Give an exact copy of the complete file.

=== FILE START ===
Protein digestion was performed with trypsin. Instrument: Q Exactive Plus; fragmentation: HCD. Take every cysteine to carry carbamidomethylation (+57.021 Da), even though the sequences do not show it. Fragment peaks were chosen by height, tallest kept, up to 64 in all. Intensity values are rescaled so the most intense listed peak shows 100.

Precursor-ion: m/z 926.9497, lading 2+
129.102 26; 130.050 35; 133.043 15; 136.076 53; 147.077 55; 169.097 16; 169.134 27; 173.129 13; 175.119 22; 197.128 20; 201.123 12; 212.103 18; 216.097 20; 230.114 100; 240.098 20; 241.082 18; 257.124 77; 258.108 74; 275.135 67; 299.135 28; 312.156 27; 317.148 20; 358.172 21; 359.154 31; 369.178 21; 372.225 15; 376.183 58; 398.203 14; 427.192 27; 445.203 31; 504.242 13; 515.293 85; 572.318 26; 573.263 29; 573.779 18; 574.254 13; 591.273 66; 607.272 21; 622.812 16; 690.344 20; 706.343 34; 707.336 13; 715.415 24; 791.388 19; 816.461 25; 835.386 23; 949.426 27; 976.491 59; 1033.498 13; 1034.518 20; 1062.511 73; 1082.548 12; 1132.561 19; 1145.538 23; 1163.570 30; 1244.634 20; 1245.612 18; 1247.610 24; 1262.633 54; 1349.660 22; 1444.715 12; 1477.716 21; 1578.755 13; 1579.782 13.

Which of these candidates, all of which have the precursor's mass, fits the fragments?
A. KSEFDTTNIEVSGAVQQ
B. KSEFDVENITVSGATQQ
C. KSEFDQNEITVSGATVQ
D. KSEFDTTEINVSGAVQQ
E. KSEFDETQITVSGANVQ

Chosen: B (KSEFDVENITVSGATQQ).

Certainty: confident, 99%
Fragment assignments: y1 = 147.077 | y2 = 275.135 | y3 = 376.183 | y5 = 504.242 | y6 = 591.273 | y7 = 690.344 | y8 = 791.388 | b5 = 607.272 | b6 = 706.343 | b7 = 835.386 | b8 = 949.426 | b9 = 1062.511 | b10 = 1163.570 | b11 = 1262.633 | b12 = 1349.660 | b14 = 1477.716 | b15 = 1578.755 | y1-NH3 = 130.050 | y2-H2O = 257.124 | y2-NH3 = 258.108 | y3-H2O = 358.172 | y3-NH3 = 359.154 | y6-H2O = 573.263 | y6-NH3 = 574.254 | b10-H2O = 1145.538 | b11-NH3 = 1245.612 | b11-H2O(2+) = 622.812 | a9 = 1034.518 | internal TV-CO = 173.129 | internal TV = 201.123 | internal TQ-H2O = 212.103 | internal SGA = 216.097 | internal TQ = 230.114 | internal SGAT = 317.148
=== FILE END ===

Protein digestion was performed with trypsin. Instrument: Q Exactive Plus; fragmentation: HCD. Take every cysteine to carry carbamidomethylation (+57.021 Da), even though the sequences do not show it. Fragment peaks were chosen by height, tallest kept, up to 64 in all. Intensity values are rescaled so the most intense listed peak shows 100.

Precursor-ion: m/z 926.9497, lading 2+
129.102 26; 130.050 35; 133.043 15; 136.076 53; 147.077 55; 169.097 16; 169.134 27; 173.129 13; 175.119 22; 197.128 20; 201.123 12; 212.103 18; 216.097 20; 230.114 100; 240.098 20; 241.082 18; 257.124 77; 258.108 74; 275.135 67; 299.135 28; 312.156 27; 317.148 20; 358.172 21; 359.154 31; 369.178 21; 372.225 15; 376.183 58; 398.203 14; 427.192 27; 445.203 31; 504.242 13; 515.293 85; 572.318 26; 573.263 29; 573.779 18; 574.254 13; 591.273 66; 607.272 21; 622.812 16; 690.344 20; 706.343 34; 707.336 13; 715.415 24; 791.388 19; 816.461 25; 835.386 23; 949.426 27; 976.491 59; 1033.498 13; 1034.518 20; 1062.511 73; 1082.548 12; 1132.561 19; 1145.538 23; 1163.570 30; 1244.634 20; 1245.612 18; 1247.610 24; 1262.633 54; 1349.660 22; 1444.715 12; 1477.716 21; 1578.755 13; 1579.782 13.

Which of these candidates, all of which have the precursor's mass, fits the fragments?
A. KSEFDTTNIEVSGAVQQ
B. KSEFDVENITVSGATQQ
C. KSEFDQNEITVSGATVQ
D. KSEFDTTEINVSGAVQQ
E. KSEFDETQITVSGANVQ

Chosen: B (KSEFDVENITVSGATQQ).

Certainty: confident, 99%
Fragment assignments: y1 = 147.077 | y2 = 275.135 | y3 = 376.183 | y5 = 504.242 | y6 = 591.273 | y7 = 690.344 | y8 = 791.388 | b5 = 607.272 | b6 = 706.343 | b7 = 835.386 | b8 = 949.426 | b9 = 1062.511 | b10 = 1163.570 | b11 = 1262.633 | b12 = 1349.660 | b14 = 1477.716 | b15 = 1578.755 | y1-NH3 = 130.050 | y2-H2O = 257.124 | y2-NH3 = 258.108 | y3-H2O = 358.172 | y3-NH3 = 359.154 | y6-H2O = 573.263 | y6-NH3 = 574.254 | b10-H2O = 1145.538 | b11-NH3 = 1245.612 | b11-H2O(2+) = 622.812 | a9 = 1034.518 | internal TV-CO = 173.129 | internal TV = 201.123 | internal TQ-H2O = 212.103 | internal SGA = 216.097 | internal TQ = 230.114 | internal SGAT = 317.148